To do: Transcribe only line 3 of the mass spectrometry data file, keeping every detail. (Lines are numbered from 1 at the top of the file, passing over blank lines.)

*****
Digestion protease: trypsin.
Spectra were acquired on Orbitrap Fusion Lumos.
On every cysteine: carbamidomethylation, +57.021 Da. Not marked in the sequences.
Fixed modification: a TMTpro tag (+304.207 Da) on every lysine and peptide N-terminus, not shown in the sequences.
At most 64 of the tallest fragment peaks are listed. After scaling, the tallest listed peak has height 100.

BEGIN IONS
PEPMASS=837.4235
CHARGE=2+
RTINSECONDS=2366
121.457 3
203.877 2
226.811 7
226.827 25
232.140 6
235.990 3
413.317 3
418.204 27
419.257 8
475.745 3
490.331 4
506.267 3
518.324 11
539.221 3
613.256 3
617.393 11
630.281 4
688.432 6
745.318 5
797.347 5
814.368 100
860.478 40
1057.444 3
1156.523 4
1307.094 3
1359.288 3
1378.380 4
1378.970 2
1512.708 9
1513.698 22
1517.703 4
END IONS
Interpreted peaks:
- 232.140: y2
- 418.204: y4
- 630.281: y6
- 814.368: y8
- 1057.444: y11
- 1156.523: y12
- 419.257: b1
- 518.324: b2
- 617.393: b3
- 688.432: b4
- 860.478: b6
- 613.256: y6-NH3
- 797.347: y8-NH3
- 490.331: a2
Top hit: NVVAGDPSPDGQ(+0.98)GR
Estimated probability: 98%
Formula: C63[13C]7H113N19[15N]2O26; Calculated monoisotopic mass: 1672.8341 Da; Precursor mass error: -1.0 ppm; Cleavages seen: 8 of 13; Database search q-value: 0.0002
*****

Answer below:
On every cysteine: carbamidomethylation, +57.021 Da. Not marked in the sequences.